Third president is under ‘sustained assault’ from cancel culture, National Review editor warns
A conservative student group at the University of Virginia held an event to defend the legacy of Thomas Jefferson, the third president of the United States and the founder of the Charlottesville public university.
Rich Lowry (right), editor-in-chief of National Review, described the “sustained assault” against Jefferson as “woke Philistinism,” ”historically illiterate,” and “heedlessly destructive.” He mentioned the recent vote from the New York City Public Design Commission to remove the statue of Jefferson from council chambers.
“It’s certainly true that Jefferson was a slave owner,” Lowry said during the October 28 event at his alma mater. “But that’s obviously not why we honor him.”
The National Review editor said Jefferson is honored because of his “achievements that still define this country today.”
Lowry challenged the opponents of Jefferson in the crowd to ask why they attended the University of Virginia if the third president is such an odious person. He then listed other Virginia universities named after slave owners, including James Madison and George Mason.
“What you are saying by your presence at the University of the Virginia,” is that someone can be flawed and even be “desperately wrong” but it’s worth it to experience the work they created, Lowry said.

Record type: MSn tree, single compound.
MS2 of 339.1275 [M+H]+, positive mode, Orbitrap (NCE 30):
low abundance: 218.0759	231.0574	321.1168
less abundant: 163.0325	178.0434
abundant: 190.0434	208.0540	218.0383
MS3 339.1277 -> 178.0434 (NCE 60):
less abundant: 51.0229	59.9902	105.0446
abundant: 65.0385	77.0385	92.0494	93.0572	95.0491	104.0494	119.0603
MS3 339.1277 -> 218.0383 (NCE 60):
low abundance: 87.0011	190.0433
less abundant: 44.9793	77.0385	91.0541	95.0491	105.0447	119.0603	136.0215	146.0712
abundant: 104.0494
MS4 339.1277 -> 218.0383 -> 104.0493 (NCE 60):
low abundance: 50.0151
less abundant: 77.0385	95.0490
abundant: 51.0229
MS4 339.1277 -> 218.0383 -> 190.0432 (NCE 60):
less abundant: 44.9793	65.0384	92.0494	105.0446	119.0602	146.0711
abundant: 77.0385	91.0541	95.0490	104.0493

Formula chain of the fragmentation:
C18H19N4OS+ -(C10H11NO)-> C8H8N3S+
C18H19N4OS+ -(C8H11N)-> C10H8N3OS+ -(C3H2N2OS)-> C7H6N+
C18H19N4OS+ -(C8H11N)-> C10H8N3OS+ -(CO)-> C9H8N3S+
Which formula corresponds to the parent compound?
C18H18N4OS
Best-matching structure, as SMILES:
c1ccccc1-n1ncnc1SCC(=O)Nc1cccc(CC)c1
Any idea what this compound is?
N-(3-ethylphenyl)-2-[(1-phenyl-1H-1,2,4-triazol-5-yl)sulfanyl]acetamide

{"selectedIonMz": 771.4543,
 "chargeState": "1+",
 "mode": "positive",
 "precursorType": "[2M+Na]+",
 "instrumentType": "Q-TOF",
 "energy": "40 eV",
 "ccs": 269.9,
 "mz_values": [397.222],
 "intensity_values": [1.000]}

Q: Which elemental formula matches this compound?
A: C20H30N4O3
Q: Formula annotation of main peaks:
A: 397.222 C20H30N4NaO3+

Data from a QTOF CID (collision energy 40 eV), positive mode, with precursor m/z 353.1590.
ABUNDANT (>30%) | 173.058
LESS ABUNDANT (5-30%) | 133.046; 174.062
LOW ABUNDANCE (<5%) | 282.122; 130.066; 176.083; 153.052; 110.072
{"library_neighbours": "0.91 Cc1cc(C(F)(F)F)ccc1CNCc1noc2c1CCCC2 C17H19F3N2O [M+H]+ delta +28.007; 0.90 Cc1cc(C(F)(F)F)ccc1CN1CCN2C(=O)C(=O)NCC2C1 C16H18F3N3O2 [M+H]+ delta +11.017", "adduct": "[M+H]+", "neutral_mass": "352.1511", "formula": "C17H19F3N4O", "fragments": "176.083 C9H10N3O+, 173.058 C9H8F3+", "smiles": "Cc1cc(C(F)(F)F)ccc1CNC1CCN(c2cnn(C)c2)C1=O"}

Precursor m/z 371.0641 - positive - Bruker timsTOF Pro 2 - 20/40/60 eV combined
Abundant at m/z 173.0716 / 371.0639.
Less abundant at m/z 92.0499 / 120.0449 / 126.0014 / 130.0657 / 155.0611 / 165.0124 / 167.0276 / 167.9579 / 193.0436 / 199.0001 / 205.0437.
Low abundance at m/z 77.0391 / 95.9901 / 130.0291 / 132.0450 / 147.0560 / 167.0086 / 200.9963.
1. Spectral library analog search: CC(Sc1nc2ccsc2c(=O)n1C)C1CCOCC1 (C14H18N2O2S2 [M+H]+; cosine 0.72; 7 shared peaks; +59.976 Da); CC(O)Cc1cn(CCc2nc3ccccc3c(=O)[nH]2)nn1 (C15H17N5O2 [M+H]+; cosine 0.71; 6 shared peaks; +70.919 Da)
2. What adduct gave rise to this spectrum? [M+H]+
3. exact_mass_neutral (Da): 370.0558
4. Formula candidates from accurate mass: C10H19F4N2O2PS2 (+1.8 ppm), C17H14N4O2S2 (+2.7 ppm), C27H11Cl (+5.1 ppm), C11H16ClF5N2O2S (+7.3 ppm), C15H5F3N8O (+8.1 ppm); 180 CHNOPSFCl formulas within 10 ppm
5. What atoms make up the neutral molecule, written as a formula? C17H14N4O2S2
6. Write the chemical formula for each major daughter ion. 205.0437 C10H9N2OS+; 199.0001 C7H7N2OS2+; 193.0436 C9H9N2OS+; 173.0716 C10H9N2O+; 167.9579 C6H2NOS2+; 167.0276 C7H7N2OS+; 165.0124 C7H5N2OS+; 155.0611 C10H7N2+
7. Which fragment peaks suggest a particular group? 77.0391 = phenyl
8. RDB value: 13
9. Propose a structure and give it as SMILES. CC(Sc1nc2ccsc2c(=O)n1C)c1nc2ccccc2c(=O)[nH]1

The political philosophy of Jefferson laid the groundwork for the abolition of slavery and the Civil Rights Movement, Lowry said.
He favored “gradual” plans to end slavery in the country, Lowry said.
Texas Congressman said Jefferson does not need a defense
Republican Congressman Chip Roy, a graduate of the University of Virginia, followed Lowry at the October 28 event. He said Jefferson was a flawed human being and does not need a defense — but what matters is the principles and ideals he espoused.
“Jefferson should never have owned a fellow human being,” Roy said. But neither should Abe Lincoln have suspended habeas corpus. Nor, Roy said, should Franklin Delano Roosevelt have put Japanese people in internment camps. Presidents are flawed human beings, Roy said.
He brought up President Kennedy and Johnson’s adulterous relationships and allegations Martin Luther King Jr. plagiarized his doctoral thesis
“None of us are perfect,” the Texas Republican said. But thanks to the work of people like Jefferson, “we put our faith in the people, in principles, not in princes. That is the fundamental Jeffersonian legacy.”
“That is the defense of Jefferson, to the extent you’re going to mount one, that matters,” Roy said. “That is why we venerate him.”
“For those reasons, I will defend the Jefferson Memorial,” and other statues to him, Roy said. The Texas congressman said that the words and ideas of the Founding Fathers are worth defending — and that they “risked everything” so American society could exist.
He said the arguments of “woke 21st-century keyboard warriors” are “absurd.”
Successful event is a victory for a group often at battle with the school
The event had 150 attendees according to an email from Kara Zupkus, a spokesperson for Young America’s Foundation. The attendees packed the room, leaving it standing room only, Zupkus said.
It’s another victory for YAF at UVA, which has previously battled the student government after publicizing a video from a meeting.
The national organization published a video showing a student senator criticizing a peer, who is in the conservative student group, who took issue with a “strike” system that would punish professors for saying something deemed offensive.
The YAF club also had to enlist legal help from Alliance Defending Freedom in 2017 after the student government denied it official club status.